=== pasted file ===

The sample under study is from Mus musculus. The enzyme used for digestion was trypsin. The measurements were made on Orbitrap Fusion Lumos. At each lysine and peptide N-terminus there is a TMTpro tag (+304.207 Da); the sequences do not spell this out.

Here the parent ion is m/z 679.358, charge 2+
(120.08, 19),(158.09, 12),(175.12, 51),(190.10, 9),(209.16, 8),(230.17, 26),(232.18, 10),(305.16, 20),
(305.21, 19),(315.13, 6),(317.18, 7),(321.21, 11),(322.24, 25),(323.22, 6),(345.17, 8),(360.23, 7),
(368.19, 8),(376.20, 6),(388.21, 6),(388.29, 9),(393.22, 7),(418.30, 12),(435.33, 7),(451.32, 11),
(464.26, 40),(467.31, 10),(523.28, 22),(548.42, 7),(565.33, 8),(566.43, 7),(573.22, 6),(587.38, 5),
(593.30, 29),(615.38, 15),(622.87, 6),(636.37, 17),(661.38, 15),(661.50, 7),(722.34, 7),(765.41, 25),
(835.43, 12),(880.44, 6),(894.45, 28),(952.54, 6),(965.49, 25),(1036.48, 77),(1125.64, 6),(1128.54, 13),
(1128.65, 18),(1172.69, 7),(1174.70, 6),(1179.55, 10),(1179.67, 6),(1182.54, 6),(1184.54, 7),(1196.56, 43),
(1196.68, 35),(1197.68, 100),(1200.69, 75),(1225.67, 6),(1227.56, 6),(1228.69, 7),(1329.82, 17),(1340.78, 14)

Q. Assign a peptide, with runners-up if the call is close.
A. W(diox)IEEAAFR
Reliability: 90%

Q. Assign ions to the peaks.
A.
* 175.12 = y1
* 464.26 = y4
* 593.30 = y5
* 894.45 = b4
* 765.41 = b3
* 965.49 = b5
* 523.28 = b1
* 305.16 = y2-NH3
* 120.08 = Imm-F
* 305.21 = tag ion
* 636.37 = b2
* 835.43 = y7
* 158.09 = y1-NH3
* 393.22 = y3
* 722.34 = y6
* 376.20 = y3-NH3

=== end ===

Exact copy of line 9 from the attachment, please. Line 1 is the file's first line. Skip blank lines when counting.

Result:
(1128.65, 18),(1172.69, 7),(1174.70, 6),(1179.55, 10),(1179.67, 6),(1182.54, 6),(1184.54, 7),(1196.56, 43),